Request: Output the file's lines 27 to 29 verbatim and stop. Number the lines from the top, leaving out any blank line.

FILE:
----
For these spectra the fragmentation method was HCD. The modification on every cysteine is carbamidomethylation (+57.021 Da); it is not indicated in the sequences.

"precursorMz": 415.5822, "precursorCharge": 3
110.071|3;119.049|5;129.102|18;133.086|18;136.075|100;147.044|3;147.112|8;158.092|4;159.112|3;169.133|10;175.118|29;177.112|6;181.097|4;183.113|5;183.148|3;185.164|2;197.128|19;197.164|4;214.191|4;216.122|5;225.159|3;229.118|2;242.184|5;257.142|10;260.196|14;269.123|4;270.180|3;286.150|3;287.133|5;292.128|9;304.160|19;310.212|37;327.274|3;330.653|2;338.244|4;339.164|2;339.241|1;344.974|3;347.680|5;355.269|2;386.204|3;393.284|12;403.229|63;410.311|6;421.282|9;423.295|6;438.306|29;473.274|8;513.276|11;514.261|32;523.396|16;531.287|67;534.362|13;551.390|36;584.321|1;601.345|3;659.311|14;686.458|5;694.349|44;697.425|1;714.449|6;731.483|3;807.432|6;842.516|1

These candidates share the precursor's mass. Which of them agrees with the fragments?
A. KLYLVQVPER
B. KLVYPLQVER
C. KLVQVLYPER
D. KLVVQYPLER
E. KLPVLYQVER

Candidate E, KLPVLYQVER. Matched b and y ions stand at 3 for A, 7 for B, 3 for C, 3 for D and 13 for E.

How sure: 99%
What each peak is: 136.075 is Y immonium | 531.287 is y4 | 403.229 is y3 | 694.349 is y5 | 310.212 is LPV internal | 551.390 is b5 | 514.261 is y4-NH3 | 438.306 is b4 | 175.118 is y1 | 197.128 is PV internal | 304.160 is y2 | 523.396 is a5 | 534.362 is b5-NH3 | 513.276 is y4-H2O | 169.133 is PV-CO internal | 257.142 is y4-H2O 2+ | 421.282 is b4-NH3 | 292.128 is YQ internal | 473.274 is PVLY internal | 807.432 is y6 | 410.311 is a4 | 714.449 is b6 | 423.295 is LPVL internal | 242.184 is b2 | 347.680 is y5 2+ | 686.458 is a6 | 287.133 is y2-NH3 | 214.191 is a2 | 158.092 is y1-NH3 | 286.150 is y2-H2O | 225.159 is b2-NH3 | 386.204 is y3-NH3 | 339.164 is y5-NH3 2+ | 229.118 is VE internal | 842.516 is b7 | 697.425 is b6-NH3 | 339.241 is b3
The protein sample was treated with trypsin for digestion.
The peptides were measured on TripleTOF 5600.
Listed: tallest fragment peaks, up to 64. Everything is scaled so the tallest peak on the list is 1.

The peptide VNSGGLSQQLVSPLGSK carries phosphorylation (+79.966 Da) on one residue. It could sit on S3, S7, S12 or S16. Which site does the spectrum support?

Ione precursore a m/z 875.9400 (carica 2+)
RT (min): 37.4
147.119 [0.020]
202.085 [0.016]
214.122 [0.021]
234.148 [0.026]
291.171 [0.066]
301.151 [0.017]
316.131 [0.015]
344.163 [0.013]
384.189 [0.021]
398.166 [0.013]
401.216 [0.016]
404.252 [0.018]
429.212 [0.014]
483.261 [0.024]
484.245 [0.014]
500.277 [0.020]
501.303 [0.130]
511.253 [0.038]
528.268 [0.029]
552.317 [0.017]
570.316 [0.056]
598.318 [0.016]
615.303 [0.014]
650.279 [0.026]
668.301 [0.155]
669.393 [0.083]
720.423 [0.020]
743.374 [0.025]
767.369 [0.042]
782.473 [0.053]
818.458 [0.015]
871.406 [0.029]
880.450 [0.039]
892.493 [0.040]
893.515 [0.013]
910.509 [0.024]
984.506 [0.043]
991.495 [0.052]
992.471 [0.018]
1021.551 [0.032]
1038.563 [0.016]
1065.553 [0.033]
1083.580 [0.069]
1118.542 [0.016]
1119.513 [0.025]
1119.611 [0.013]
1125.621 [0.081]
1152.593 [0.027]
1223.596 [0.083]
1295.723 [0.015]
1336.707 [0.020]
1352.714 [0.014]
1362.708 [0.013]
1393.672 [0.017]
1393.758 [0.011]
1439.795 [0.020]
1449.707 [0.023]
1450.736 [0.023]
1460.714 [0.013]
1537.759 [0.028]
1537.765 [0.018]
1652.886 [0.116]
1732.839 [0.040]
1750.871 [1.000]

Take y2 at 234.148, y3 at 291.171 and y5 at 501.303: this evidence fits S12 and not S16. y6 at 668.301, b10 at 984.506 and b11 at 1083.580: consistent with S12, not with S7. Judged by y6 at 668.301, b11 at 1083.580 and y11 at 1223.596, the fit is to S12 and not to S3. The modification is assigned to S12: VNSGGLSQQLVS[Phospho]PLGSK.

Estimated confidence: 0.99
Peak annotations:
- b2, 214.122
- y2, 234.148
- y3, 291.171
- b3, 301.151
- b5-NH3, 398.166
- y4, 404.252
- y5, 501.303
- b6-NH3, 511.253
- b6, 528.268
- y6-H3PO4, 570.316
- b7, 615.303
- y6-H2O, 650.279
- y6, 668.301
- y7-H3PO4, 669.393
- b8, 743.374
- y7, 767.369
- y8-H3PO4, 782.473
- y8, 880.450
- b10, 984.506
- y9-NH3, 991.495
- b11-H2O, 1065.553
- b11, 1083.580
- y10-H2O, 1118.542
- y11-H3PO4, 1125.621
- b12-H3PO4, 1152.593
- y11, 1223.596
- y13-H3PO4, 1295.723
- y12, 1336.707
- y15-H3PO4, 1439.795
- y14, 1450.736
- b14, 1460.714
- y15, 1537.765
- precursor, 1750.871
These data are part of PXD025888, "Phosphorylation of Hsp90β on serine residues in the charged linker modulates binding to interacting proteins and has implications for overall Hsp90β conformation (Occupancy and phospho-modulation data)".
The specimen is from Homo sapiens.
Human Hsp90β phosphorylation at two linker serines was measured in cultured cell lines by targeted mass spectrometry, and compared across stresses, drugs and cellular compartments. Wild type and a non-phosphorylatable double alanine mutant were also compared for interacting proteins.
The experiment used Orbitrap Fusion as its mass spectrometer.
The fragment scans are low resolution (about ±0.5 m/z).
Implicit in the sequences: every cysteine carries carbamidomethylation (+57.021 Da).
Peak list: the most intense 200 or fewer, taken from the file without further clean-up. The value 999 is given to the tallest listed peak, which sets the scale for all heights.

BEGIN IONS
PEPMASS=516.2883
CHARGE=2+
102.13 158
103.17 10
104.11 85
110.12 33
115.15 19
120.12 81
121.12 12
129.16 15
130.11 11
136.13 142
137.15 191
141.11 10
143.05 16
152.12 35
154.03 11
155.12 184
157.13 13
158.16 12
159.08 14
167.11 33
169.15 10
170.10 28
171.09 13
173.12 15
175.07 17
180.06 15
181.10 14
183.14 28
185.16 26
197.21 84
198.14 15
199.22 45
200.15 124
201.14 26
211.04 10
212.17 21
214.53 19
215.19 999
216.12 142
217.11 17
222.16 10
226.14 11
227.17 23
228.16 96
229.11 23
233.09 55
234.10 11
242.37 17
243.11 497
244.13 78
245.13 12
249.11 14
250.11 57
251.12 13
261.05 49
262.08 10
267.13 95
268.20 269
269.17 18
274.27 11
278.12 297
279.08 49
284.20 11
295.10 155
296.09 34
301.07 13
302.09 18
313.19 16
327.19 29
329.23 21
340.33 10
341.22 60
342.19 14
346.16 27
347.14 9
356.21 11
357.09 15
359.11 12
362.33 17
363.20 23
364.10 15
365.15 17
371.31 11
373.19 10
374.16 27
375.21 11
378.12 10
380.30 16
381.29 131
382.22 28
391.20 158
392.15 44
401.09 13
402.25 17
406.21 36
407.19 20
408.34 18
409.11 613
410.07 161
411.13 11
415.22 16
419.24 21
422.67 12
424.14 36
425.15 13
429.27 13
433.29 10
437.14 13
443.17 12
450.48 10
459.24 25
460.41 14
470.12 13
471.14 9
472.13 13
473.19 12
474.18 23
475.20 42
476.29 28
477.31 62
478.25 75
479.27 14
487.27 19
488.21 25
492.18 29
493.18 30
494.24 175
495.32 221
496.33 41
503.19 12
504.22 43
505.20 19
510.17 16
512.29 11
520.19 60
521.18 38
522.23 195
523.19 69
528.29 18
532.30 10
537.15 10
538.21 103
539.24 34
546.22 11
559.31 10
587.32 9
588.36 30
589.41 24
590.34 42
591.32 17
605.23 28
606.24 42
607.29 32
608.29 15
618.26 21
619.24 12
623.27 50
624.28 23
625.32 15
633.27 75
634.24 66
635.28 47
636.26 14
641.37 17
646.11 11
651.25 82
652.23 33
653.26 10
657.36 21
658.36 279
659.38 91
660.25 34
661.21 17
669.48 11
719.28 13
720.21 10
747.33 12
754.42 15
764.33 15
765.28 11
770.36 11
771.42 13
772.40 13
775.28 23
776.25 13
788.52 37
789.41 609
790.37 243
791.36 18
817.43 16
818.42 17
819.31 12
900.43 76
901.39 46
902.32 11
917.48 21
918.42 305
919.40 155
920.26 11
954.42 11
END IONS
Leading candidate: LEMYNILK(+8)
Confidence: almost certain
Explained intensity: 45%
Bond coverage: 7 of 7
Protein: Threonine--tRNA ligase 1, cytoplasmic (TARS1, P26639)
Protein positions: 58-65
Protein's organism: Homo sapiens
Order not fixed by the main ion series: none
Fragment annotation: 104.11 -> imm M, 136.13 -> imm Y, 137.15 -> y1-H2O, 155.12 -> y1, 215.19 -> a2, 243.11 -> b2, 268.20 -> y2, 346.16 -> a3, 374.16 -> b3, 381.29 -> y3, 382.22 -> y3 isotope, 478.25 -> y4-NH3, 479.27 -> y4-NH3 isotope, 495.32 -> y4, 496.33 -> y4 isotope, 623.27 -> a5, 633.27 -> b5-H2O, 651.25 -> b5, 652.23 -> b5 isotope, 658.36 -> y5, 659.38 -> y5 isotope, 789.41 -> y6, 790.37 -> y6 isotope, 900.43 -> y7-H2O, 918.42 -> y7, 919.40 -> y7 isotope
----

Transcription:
384.189 [0.021]
398.166 [0.013]
401.216 [0.016]